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A systematic comparison of professional exchange rate forecasts with the judgemental forecasts of novices


  • Johannes Leitner


  • Robert Schmidt



Professional forecasters in foreign exchange markets are not able to beat naive forecasts. In order to find reasons for this phenomenon we compare the empirical forecasts of experts with the experimentally generated forecasts of novices for the EUR/USD exchange rate in three different forecast horizons. Although the subjects are only provided with the realizations of the exchange rate and are not supported by any statistical procedures they outperform experts in accuracy. Professionals consistently expect a reversal of forgoing exchange rate changes whereas novices extrapolate trends. The judgemental forecasts appear to be unbiased and professionals appear to be biased. We demonstrate that professionals are influenced by the fundamental value—an irrelevant anchor in speculative exchange markets. The poor performance of the experts is not a common failure of human decision-making in market environments but caused by misleading information. Copyright Springer-Verlag 2006

Suggested Citation

  • Johannes Leitner & Robert Schmidt, 2006. "A systematic comparison of professional exchange rate forecasts with the judgemental forecasts of novices," Central European Journal of Operations Research, Springer;Slovak Society for Operations Research;Hungarian Operational Research Society;Czech Society for Operations Research;Österr. Gesellschaft für Operations Research (ÖGOR);Slovenian Society Informatika - Section for Operational Research;Croatian Operational Research Society, vol. 14(1), pages 87-102, February.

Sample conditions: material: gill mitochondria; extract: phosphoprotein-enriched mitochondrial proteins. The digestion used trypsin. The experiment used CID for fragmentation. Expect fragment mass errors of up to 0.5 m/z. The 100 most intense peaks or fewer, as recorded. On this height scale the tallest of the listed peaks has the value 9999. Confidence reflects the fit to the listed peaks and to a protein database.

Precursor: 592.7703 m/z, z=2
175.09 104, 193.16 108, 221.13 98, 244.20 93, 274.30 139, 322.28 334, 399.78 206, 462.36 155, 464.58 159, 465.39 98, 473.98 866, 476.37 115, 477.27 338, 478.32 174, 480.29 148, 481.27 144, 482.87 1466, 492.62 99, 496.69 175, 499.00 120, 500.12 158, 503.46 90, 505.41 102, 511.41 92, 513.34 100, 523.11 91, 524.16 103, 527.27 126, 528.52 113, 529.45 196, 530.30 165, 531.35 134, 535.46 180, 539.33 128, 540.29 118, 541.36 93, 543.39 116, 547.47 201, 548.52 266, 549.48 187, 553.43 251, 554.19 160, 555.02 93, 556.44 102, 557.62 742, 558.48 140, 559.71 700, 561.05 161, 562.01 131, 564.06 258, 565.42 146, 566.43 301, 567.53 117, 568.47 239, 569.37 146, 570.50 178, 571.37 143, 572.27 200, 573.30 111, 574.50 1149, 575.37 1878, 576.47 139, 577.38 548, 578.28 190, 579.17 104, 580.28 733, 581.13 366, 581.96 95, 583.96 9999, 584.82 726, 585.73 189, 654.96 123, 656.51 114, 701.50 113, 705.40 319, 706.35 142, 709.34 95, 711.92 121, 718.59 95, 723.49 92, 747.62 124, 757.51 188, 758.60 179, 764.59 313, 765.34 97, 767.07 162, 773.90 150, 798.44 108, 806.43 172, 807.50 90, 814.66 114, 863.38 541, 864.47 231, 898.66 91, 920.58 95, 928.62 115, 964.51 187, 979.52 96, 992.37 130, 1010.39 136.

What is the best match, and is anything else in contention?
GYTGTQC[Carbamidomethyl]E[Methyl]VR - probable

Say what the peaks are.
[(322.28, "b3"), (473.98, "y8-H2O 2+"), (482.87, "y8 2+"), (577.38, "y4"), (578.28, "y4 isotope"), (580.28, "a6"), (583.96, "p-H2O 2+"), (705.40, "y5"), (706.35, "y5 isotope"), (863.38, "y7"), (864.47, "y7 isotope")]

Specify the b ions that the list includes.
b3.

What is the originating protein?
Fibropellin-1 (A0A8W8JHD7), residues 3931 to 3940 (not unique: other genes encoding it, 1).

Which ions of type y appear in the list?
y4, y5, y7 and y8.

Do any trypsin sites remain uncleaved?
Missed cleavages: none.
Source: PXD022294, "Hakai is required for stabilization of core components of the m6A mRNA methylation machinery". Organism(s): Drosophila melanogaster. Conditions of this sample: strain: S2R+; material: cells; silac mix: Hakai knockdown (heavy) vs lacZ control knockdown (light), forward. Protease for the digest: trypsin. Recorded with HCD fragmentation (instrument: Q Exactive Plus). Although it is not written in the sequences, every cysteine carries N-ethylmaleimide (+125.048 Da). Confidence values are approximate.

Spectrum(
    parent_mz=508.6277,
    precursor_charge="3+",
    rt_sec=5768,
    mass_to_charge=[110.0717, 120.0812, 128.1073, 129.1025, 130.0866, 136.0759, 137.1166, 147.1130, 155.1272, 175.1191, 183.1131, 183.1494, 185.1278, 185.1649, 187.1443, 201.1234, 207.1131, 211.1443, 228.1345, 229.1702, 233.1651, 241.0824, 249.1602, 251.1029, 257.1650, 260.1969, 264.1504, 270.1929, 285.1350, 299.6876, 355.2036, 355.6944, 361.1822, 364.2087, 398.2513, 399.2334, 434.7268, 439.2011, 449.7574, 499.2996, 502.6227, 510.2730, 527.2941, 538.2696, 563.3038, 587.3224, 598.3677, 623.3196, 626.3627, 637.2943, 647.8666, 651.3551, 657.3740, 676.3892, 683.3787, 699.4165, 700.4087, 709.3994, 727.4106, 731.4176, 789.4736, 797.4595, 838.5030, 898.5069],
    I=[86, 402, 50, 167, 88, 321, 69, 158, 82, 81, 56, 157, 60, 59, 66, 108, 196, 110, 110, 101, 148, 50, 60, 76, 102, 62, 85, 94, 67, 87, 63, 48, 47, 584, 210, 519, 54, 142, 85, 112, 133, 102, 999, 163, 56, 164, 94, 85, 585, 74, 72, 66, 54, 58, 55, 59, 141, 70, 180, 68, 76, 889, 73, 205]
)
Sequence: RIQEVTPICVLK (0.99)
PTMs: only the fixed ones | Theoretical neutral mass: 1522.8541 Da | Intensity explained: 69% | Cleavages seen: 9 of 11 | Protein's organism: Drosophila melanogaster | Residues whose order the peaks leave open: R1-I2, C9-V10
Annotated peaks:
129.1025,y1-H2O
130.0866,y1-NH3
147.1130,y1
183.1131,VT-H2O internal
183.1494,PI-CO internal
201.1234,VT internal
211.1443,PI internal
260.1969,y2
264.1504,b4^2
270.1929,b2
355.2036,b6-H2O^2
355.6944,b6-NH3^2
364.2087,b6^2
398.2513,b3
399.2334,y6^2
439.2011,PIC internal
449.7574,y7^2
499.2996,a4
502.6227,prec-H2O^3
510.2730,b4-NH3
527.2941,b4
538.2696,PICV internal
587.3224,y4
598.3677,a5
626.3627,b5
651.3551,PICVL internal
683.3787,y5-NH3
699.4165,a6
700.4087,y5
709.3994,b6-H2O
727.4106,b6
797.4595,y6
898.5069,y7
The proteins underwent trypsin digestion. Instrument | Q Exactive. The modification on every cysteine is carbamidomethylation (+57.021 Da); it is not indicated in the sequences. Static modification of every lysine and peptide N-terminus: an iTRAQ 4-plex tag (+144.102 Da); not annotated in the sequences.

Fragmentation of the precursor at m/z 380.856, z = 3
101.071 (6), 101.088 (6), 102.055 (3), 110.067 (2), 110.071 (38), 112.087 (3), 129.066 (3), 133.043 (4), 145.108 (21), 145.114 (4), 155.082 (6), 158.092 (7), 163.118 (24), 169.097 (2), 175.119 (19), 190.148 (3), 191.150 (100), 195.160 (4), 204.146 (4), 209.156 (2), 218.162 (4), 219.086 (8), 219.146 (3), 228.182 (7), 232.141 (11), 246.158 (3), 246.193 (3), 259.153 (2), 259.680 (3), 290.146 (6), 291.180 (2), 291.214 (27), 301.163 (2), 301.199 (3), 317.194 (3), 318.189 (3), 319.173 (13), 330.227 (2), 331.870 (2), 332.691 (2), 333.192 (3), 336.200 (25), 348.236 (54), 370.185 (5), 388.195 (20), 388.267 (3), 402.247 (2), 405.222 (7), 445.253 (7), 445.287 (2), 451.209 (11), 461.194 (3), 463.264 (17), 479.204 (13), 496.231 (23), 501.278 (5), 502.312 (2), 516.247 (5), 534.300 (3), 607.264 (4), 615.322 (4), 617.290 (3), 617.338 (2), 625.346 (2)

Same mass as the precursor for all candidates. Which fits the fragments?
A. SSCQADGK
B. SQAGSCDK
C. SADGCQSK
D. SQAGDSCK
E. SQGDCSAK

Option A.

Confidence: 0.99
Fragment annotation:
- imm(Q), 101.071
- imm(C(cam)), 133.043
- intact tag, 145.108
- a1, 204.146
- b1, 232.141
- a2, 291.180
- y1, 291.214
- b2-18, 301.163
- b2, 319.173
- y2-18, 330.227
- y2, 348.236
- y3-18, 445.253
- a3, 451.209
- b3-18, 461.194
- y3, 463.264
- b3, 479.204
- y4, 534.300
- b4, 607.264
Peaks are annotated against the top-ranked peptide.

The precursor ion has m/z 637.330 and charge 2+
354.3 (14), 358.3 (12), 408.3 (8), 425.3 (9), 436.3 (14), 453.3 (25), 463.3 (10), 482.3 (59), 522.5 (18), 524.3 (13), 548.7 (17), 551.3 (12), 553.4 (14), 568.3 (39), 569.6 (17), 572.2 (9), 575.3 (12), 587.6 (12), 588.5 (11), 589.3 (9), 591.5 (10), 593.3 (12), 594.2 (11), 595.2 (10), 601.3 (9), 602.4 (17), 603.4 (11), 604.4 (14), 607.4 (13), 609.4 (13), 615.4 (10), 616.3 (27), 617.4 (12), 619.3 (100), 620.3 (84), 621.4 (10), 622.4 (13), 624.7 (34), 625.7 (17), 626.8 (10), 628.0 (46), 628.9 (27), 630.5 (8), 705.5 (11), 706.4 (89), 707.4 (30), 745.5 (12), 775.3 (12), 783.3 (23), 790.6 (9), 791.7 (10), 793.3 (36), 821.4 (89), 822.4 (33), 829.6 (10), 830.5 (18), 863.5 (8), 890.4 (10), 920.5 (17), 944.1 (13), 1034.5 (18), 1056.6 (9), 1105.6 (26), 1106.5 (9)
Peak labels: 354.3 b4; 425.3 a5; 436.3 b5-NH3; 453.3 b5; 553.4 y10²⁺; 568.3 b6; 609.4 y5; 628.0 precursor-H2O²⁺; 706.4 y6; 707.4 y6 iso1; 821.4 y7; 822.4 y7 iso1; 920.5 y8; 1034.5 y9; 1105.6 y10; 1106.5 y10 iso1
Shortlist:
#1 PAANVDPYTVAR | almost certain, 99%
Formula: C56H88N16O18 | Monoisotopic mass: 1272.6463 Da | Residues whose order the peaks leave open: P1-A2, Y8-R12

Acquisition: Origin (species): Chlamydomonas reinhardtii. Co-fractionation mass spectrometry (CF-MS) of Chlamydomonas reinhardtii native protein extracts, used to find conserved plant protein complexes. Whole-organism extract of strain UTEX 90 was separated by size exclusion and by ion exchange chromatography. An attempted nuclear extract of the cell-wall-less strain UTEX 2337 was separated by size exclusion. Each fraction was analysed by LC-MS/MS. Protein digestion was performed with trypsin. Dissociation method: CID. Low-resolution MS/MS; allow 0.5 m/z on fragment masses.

• Handle: RePEc:spr:cejnor:v:14:y:2006:i:1:p:87-102 DOI: 10.1007/s10100-006-0161-x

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    References listed on IDEAS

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    Cited by:

    1. Theocharis, Zoe & Harvey, Nigel, 2016. "Order effects in judgmental forecasting," International Journal of Forecasting, Elsevier, vol. 32(1), pages 44-60.
    2. Meub, Lukas & Proeger, Till & Bizer, Kilian, 2013. "Anchoring: A valid explanation for biased forecasts when rational predictions are easily accessible and well incentivized?," Center for European, Governance and Economic Development Research Discussion Papers 166, University of Goettingen, Department of Economics.
    3. Leitner, Johannes & Leopold-Wildburger, Ulrike, 2011. "Experiments on forecasting behavior with several sources of information - A review of the literature," European Journal of Operational Research, Elsevier, vol. 213(3), pages 459-469, September.
    4. Kunze, Frederik, 2017. "Predicting exchange rates in Asia: New insights on the accuracy of survey forecasts," Center for European, Governance and Economic Development Research Discussion Papers 326, University of Goettingen, Department of Economics.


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